Teasers Are the New Trailers

I’m fed up with trailers. When you follow one of those huge shows, like Game of Thrones, you find out (over and over again) what that kind of promos can offer you: barely anything. Here it is the 15 second trailer of season’s four trailer:

We recognize Daenerys, John Snow, Tyrion and some other minor characters, but it doesn’t reveal us anything new about the plot or, more importantly, the mood, the atmosphere of this season. It just distresses us, prepares us to devour it, and when the first actual trailer is finally released, we don’t find many differences: a slower editing,  (although things speed up at the end), a cool song and some one-liners. That’s all:

However, thanks to the Seven Gods we also have teasers. They are usually shorter (about 30 seconds) but their best trump is that they don’t try to show us the characters, plot hints or some bold line to put on a t-shirt, they exclusively focus on the true nature of the series, their essence.

One of the shows that reinvented teasers turning them into an original piece of art was American Horror Story. Each season several brief teasers, with or without the characters that will eventually appear in the series, were released. They aimed, as I said before, to the core of the show. These are the ones from Home Invasion:

Hannah Peel’s version of Tainted Love through a number of disturbing 15 second clips (5 seconds without the credits), that’s all you need to feel the show. After seeing them all, you’ll have entered into Ryan Murphy’s perverted universe.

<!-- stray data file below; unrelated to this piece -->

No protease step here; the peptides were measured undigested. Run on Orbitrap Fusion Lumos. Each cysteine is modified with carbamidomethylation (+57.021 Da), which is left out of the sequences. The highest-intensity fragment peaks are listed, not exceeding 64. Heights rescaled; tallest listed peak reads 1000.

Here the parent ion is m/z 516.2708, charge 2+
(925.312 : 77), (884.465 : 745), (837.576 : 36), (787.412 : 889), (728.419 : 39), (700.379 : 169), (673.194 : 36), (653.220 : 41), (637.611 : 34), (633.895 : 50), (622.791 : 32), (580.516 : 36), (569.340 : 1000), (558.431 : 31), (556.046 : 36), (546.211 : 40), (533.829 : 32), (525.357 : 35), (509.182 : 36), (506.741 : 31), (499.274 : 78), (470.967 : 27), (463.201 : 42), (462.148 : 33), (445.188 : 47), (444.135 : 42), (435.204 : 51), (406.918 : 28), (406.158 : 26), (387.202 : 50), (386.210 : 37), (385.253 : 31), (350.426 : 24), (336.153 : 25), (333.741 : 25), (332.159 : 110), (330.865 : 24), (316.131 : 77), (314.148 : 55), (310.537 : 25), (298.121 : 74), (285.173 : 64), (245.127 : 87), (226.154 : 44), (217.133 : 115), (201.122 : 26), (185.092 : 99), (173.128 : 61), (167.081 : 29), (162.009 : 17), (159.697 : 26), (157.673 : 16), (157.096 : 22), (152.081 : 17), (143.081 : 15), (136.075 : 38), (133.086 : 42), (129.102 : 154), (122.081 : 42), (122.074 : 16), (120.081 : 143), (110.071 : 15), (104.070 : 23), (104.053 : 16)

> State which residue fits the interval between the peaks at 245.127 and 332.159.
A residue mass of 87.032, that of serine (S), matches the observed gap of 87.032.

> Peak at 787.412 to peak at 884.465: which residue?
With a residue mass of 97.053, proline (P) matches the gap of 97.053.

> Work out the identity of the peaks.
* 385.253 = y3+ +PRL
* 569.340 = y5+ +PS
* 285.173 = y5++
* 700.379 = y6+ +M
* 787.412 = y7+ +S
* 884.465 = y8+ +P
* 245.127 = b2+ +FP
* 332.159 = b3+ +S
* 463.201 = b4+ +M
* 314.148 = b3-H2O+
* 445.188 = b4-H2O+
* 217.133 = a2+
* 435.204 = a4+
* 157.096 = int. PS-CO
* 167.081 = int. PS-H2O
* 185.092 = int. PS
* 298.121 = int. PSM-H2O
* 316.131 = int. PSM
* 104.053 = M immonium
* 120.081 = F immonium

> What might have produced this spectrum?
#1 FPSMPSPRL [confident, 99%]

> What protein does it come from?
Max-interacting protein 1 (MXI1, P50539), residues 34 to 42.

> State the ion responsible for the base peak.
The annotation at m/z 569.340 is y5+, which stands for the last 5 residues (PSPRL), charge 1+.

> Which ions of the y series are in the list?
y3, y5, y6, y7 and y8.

There are so many possibilities behind the concept of teasers. HBO’s Girls, for example, uses them to show us the production of its third season through several polaroid-like shots. If you think it over that’s exactly what Girls is about: fleeting moments of these girls’ lives and many images of Hannah.

FX’s The Americans also produced great teasers that encapsulated the suspense and fear that KGB spies experiment in their daily life. Two gorgeous examples:


The soon-to-be-released series from Damon Lindelof in HBO, the highly expected The Leftovers, also knows how to create expectation. This teaser not only unveils the show’s starting point, it will also keep you at the edge of your seat until June 29th.

BBC’s Sherlock created many expectations with the plot twist at end season 2, and the teaser for the next bunch of episodes, two years later, knew exactly how to use it. All the main characters suspect that he’s back until finally, Sherlock looks at us. He’s on our screens again.

I’d like to finish returning to the very beginning. Game of Thrones, besides empty trailers, also has interesting teasers focused on several characters. Take, for example, this teaser from the dragons’ point of view: we experience what they see, freedom, strength and power, but also the reverse-shot, Daenerys and Sir Jorah both worried and amazed in the face of their uncontrollable weapons. They are definitely a game changer.

So don’t wait for that boring (and full of unnecessary spoilers) trailer of the series you’re waiting for. Just watch the teaser.

The Homecoming Queen.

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